Freidrich Dürrenmatt

Good Mysteries


This weekend on a trip to the New College of Florida, the most excellent Alexis Orgera and I got into a mini-discussion of our love for a good well-written mystery novel, one that asks more questions than it answers, and that doesn’t necessarily open and shut doors as much as it does fund eerie intricate descriptions and aura with a subtle pull that keeps you running along inside it. It seemed hard to think of a lot of books that fall into this category, though I recommended two I’ve loved in the past few years, Freidrich Dürrenmatt’s The Assignment (which I copped from a recommended list by the also mystery-making master Brian Evenson), and Jose Saramago’s The Double.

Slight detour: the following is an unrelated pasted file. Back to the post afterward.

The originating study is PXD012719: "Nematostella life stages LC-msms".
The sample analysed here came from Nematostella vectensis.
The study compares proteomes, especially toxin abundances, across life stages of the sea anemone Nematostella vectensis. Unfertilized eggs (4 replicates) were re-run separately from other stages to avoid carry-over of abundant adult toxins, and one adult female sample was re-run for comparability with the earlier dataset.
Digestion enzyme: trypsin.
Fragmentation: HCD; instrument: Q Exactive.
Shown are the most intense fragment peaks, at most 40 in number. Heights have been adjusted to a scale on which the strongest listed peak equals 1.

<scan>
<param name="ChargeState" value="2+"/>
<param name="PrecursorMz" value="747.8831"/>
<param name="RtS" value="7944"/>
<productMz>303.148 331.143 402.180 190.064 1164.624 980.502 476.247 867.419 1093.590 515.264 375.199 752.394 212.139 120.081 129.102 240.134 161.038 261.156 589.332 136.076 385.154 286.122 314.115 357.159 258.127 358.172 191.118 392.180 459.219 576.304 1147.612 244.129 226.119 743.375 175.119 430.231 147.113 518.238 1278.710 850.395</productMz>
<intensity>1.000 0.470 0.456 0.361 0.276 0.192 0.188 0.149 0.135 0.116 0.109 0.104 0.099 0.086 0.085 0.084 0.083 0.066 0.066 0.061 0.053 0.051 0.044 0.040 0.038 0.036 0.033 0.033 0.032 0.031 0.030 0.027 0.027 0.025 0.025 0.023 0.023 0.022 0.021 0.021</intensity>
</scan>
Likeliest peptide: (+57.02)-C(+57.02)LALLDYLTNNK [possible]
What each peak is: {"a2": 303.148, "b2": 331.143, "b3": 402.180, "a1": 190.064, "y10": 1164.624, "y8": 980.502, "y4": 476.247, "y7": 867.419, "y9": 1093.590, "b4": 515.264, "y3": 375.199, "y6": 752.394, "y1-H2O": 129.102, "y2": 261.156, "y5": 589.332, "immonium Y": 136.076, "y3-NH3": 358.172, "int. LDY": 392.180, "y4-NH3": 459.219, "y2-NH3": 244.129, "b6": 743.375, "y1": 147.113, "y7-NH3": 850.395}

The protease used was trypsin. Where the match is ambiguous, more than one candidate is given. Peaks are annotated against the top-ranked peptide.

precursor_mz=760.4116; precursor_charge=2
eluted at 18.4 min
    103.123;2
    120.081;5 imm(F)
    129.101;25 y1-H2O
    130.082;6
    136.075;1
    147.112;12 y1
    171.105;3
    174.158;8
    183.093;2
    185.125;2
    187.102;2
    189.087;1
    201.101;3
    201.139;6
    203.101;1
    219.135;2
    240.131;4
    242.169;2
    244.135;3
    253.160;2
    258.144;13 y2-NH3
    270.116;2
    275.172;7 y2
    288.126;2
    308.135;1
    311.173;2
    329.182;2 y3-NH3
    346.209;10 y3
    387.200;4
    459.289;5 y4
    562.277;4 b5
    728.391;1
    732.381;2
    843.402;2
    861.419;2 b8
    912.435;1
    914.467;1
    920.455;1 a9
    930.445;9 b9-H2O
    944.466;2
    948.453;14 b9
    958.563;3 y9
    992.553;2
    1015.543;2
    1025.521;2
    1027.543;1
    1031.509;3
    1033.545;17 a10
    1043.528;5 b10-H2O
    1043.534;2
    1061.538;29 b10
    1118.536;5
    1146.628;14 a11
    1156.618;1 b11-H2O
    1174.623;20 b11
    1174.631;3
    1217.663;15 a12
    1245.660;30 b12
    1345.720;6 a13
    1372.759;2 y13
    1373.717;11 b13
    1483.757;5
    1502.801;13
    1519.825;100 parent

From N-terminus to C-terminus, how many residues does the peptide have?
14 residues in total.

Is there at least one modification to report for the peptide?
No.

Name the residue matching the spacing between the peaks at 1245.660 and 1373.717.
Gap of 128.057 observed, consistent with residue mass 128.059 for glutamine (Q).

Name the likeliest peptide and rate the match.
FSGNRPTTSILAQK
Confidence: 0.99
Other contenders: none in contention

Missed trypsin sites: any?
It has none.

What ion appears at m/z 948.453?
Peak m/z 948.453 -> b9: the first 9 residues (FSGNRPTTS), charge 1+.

The Assignment is particularly interesting for its form, in that it is a set of chapters that are all one sentence, written to correspond with the movements of a piece of music that he composed the book to, I believe in a very short time, and yet the intricate form and wonderful sentences never falter from being a page turner. Saramago’s work as a whole, even when not based on premises so mysterious as the one in The Double (a man becomes obsessed with a minor character in a series of films who looks exactly like him, who he then begins to trace).

There is also Robbe-Grillet, and some of Paul Auster (I particularly love the mapmaking and patterns in the New York Trilogy and Oracle Night) and Dennis Cooper’s books have a distinguished mysterious pull. I am trying to think of more, here without my books.

What are some great mystery-style novels, pulp or literary, or ones that use that constantly updating confusion/terror/detective narrative drive to fuel their heart?

Random / 75 Comments
November 23rd, 2009 / 2:10 pm